Samuel Kitwara’s dream of putting on the national jersey is finally coming true.
After several unsuccessful attempts to make the national team, the police constable on Saturday triumphed in the New KCC national trials in 10,000m to bag the automatic ticket to the World Championships in Berlin, next moth.
Japan-based Gideon Ngatunyi, shock off his nagging ankle injury that kept him out of competition last season to finish second and clinch the second slot in a tough tactical race that was decided in the last 200m.
However, Moses Masai, a fourth finisher at last year’s Beijing Olympics and Micah Kogo, the Olympics bronze medallists were not as lucky.
Masai, whose younger sister Linet Masai clinched the women race, was a distant fourth after he was edged out by a strong sprint from Bernard Kiprop Kipyego while Kogo who set a new 10km record in 27:01 in Brunssum, Holland in March, developed painful scamps to bow out.
Head coach Julius Kirwa was a happy man, his best choice Kitwara secured the ticket having shown consistent form and fighting spirits abroad.
While Kitwara’s victory in The Hague, The Netherlands, at the City-Pier-City Half Marathon in April against World marathon record holder Haile Gebrselassie was said to be a fluke, he showed his class and intention as he lapped his colleagues to win the men 10,000m race at Nyayo national Stadium timed at 27:44.46.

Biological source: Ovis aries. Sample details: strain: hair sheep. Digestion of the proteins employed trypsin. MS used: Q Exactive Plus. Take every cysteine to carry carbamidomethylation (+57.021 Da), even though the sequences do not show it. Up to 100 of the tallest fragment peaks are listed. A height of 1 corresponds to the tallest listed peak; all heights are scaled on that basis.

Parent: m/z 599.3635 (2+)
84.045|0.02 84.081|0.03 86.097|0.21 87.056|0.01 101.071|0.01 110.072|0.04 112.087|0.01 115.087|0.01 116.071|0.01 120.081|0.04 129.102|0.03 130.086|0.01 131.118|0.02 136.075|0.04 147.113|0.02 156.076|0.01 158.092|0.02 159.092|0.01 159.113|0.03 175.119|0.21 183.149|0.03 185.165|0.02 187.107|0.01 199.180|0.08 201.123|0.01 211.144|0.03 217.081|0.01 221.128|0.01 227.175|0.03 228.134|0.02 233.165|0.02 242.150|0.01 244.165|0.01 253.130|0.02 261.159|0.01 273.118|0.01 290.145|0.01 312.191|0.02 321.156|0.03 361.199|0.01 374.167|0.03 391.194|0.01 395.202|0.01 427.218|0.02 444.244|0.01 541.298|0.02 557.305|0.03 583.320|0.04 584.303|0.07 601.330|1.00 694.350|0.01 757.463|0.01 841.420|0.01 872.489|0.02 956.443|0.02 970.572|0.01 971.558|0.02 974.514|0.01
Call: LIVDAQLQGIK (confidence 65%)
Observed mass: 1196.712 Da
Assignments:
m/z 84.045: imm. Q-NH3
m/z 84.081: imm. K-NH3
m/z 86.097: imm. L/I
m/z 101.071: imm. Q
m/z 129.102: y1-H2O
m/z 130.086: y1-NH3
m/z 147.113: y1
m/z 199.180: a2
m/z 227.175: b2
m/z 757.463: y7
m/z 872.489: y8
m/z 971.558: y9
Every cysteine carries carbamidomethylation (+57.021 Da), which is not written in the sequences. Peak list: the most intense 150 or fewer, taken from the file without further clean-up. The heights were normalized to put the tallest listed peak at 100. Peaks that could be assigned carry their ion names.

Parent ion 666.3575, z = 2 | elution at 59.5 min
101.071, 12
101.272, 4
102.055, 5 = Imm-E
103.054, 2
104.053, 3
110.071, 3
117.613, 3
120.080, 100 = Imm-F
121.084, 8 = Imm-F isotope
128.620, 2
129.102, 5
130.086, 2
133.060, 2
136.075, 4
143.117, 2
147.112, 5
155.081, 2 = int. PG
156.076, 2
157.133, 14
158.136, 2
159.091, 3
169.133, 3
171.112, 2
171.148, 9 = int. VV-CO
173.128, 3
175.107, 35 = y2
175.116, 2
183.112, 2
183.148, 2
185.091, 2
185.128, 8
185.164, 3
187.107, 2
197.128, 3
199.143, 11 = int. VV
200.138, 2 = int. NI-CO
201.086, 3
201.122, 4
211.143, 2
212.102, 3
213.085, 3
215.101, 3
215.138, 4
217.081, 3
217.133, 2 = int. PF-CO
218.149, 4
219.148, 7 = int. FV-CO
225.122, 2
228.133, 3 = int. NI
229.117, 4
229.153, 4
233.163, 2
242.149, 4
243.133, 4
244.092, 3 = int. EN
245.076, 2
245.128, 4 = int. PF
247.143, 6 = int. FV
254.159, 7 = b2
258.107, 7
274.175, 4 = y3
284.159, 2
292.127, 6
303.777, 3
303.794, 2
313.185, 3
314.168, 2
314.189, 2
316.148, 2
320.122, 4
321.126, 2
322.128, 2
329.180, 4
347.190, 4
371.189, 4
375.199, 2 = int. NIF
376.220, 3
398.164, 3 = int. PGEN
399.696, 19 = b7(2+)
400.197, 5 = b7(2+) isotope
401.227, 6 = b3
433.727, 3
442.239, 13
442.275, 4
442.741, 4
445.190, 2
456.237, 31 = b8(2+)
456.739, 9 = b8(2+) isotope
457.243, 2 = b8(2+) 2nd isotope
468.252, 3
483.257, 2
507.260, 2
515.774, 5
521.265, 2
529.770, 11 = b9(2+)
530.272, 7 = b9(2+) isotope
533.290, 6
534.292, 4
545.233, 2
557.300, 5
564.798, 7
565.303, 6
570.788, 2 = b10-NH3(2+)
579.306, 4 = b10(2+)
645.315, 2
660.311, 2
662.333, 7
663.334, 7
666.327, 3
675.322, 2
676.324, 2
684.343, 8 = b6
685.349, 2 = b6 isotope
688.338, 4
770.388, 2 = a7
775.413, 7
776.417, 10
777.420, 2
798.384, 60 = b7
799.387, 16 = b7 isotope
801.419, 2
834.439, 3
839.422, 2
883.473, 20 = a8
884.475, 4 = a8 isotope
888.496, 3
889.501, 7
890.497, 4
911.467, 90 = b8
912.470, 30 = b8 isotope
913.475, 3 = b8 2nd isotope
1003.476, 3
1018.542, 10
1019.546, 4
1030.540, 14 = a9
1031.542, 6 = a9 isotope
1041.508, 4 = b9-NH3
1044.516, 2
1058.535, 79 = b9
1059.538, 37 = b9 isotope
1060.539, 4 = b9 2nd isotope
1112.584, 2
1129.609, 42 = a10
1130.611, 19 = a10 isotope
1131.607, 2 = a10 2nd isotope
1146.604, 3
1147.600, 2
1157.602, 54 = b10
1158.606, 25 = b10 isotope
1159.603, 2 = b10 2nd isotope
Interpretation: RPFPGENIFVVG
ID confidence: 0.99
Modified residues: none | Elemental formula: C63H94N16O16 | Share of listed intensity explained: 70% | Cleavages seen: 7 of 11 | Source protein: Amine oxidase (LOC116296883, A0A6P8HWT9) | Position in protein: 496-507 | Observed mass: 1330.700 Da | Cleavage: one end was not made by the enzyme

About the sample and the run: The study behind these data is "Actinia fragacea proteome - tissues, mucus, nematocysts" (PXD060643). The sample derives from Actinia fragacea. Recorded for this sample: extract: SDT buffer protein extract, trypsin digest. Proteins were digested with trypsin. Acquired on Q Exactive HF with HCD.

After a year’s performance, the Marakwet born Kitwara is keen to pick up from where legendary Paul Tergat left as he makes the dash for the gold in Berlin. Ngatunyi settled for second slot in 27:44.77 ahead of Bernard Kiprop Kipyego 27:44.80 while Masai took fourth sport in 27:44.88.
“It has been a struggle for me to get here. For two years, my efforts were not good enough. I thank my coach for keeping faith in me and encouraging me to go on,” said Kitwara. “However, winning the trials does not make one a great runner. I have yet to show my performance at the world championship.”
Kitwara’s win, his third in as many competitions he has competed in this season (he also won the Kenya Police championship in the shorter 5,000 alongside the win in The Hegue) was a big statement on his intentions this year.
He sprung to the national scene in late 2007 when he strung together five of the six wins in the local cross country circuit. However, he lacked experience and endurance tactic in the battle during the Olympic Games trials.
“It is my first time to represent the country. I tried last year, but I guess I was not strong enough. I know the pressure and challenges in Berlin will be great, but I relish the challenge. I have not raced against Olympic champion Kenenisa Bekele, and my win over Gebrselassie was then. We will assess what the Ethiopians will provide when time comes,” he said.
Ngatunyi decried the low pace and said, Kenyans need to run faster if they are to catch the Ethiopians.
“The battle is won, but we focus on the war in Berlin. After my injury, I feel strong again and need to keep on training hard to see that I get what has been missing in my collection, a gold medal,” he said.
Head coach Kirwa pointed out that, only the two athletes Masai and Kipyego will be considered for the wild card this essentially locks out Kogo, World junior 5,000m silver medallist Mathew Kisorio, Leonard Komon, Barnabas Kosgei and Japan based and world bronze medallist in the 10,000m Martin Irungu Mathathi.
“I tried hard, but the pace was too much for me. I salute my colleagues who made it and hope, this time round we will win a gold medal,” said Mathathi.
Kisorio, a form four student in Kapsabet was timed at 27:58.97 in fifth slot edging out Komon 28:02.24 to sixth while Kosgei settled for seventh after taking 28:10.55.